The Northeast suffered multiple rounds of heavy rainfall, causing flash flooding, power outages, and tragic fatalities. Vermont, New Hampshire, Pennsylvania, Massachusetts, New Jersey, New York, and Connecticut were all affected. Vermont was hit especially hard by these storms, which dumped up to nine inches of rain over two days. In some areas, the flooding was worse than 2011 when Hurricane Irene hit. For decades, The Craft Emergency Relief Fund operated out of Vermont, where many of our staff still reside, so this disaster is especially distressing. The floods inundated homes and businesses, washed out roads, and caused major crop loss. We are already hearing from several craft artists who have been impacted by the flooding.
CERF+ has connected with local partners on the ground to learn more about the needs of local artists and offer resources to craft artists that were impacted by the flooding. If you are a materials-based artist or artisan impacted by the storms, please visit our recovery resources and submit an inquiry for our Emergency Relief program. We are here for you and can help guide you through the application process.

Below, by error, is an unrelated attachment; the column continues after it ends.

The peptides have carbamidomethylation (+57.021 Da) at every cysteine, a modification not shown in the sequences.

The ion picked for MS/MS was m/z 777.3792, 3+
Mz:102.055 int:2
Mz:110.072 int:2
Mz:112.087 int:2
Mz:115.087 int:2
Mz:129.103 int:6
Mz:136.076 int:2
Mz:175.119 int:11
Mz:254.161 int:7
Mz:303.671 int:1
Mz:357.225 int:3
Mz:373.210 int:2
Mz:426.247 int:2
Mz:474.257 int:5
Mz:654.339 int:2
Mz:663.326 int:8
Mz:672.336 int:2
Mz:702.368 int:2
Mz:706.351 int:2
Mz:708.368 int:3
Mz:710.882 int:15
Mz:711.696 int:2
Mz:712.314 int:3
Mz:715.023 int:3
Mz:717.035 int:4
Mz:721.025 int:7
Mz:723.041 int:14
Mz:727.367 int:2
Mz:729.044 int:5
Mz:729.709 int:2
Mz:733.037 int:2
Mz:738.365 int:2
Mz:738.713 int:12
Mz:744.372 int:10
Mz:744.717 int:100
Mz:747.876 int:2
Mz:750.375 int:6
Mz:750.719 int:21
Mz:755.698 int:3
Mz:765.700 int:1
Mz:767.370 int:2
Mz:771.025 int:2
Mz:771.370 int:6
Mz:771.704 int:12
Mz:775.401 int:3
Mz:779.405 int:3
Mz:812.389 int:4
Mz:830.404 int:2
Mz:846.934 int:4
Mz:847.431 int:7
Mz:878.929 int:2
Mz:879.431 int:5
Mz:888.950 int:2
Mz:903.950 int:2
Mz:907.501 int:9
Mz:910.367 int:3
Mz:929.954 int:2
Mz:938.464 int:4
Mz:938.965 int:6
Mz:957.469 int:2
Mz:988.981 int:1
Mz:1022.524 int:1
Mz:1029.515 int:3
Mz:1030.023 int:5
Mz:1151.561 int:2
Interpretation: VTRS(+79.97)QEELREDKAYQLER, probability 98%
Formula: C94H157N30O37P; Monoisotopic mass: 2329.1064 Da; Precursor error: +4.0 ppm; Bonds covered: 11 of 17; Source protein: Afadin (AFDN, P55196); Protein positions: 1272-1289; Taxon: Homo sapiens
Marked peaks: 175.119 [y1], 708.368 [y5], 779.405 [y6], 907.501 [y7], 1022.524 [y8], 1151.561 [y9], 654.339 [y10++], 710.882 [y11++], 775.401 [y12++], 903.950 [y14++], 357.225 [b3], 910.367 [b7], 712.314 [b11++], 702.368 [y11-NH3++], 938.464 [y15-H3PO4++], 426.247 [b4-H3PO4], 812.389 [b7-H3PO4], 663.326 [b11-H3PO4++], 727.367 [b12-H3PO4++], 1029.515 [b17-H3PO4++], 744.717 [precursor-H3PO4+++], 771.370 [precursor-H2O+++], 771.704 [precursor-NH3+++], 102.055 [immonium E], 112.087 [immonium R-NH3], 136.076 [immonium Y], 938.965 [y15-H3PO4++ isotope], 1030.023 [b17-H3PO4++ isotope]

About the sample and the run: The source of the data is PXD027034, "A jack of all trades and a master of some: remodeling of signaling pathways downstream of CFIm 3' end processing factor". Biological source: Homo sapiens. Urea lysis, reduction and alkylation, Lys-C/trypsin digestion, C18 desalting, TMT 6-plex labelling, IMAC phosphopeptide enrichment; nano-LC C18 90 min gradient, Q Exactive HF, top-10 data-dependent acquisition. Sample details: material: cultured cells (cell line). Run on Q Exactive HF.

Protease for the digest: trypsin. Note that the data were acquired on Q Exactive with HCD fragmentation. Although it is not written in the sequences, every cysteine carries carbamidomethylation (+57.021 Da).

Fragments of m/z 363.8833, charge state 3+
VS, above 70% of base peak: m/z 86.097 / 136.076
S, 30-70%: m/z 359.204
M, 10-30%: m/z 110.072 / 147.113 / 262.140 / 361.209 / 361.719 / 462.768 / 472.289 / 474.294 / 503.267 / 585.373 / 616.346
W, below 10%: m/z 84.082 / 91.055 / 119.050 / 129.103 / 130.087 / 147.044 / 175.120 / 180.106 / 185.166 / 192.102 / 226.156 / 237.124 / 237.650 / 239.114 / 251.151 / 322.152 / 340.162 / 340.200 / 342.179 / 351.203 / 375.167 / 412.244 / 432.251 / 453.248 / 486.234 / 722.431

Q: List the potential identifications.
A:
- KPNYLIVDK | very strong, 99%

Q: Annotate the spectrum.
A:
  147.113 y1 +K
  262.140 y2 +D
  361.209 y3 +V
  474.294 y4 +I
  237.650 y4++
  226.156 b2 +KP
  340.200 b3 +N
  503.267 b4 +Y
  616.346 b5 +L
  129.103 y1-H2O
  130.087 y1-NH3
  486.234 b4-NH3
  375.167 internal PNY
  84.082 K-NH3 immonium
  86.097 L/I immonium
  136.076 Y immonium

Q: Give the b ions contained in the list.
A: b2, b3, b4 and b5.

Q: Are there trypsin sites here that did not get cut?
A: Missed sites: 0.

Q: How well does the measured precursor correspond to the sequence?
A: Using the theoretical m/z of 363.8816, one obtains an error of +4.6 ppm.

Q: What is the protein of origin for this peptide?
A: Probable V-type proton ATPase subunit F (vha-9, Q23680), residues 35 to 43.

Reporting Damage and Finding Additional Resources in Vermont
If you are in Vermont, please call 211 or visit Vermont 211 to report damage or find additional resources. It is very important that all impacts are reported on this page because this is data that the Federal Emergency Management Agency (FEMA) uses to determine what resources the state of Vermont receives.
The Disaster Distress Helpline (DDH) provides confidential, multilingual crisis counseling and support for anyone in the U.S./territories experiencing emotional distress related to natural or human-caused disasters, including COVID-19. Call 1-800-985-5990 or text “TalkWithUs” to 66746 to reach a trained counselor 24/7, 365-days-a-year.
Please be safe, and let us know if we can do anything to help.
Finally, for those who are able to, please consider making a tax-deductible donation today. Your support directly helps craft artists through their most difficult times.